Although I finished university in California this term I was still asked to write a letter sharing my thoughts and concerns about the budget process with the governor, lieutenant governor, the state senator, state assemblyman, both federal senators, and my congressman. Not having anything better to do, I wrote a brief note and decided to share it with you.
I am not by nature an activist. Frankly, the thought of going to a protest — the thought of kicking up a fuss isn’t really that appealing. There are more worthy things to expend energy on than that, mostly, the things in my own life that are within my control. Despite that, I will take this chance to share my thoughts — to tell you about my own experiences in the CSU system.
Everyone knows the economy is bad. Those of us who are realistic accept that we all must make sacrifices; community college and university students included. Budgeting is not a science, it is not an art form. It is a simple, straight-forward formula. One can only spend what one has. Ideally, one shouldn’t even spend that much. Despite the best efforts of the State Legislature to obfuscate and turn the state’s annual budget process into a burlesque show that is more suited to a sleazy Las Vegas theatre, these facts remain the same and must eventually be faced. Just ask Greece what happens when governments and society try to ignore this. Thus, it is reasonable to cut spending on education. It is reasonable to expect students to pay more. What is beyond comprehension is how badly budget cuts have been handled.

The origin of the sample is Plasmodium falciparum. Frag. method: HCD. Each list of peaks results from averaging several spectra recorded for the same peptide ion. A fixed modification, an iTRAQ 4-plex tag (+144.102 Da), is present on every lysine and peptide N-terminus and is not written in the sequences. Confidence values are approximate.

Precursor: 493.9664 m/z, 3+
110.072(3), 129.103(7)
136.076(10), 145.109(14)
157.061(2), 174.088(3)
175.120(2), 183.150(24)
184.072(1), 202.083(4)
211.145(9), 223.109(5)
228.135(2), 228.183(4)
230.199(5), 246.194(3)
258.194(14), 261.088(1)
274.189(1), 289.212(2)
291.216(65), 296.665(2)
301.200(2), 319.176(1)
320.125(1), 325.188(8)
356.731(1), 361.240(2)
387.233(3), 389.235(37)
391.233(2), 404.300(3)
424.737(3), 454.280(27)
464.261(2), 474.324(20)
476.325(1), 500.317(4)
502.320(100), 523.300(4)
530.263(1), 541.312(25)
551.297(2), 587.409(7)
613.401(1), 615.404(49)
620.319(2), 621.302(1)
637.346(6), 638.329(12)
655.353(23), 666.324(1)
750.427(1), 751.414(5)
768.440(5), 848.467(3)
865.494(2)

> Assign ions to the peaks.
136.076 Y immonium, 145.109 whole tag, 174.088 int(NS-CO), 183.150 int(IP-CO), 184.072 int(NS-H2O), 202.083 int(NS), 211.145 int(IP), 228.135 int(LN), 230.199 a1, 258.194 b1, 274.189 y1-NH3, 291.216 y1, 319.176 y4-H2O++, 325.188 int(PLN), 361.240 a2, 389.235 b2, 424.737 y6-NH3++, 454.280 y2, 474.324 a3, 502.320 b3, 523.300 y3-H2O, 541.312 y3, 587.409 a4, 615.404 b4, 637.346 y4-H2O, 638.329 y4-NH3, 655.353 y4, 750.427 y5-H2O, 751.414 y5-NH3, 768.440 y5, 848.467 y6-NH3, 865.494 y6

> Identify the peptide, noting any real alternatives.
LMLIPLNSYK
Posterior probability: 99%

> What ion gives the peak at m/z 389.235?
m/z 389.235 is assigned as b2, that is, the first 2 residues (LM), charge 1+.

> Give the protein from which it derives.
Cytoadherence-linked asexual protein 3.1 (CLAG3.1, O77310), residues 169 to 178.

State employees, unionised and puissant, have their million-dollar pensions courtesy of our esteemed former governor, the right honourable Gray Davis. Prison unions continue to find ways to promote gaol sentences for trivial offences and ways to extract every last drop of blood out of an ever more severely blanched state purse. Getting paid well and having good working conditions is reasonable, what they want — and get — is not. Layers of administration and bureaucracy siphon off ever more precious dollars. Like placing dry sponges in a flower pot, having layers of bureaucrats often redundant at best, superfluous at worst, most of the water poured to keep the flower alive never reaches the roots.
I suppose that I have nothing further to say. I graduated this term with high honours after spending the past few years on Dean’s list, mostly with top marks. My future is brighter than my recent past, more opportunities are opening up for me — ones that I am seizing as they come. Yet one thing is certain, none of this has come because of the queer amalgamation of mendacity and incompetence that dominates state politics.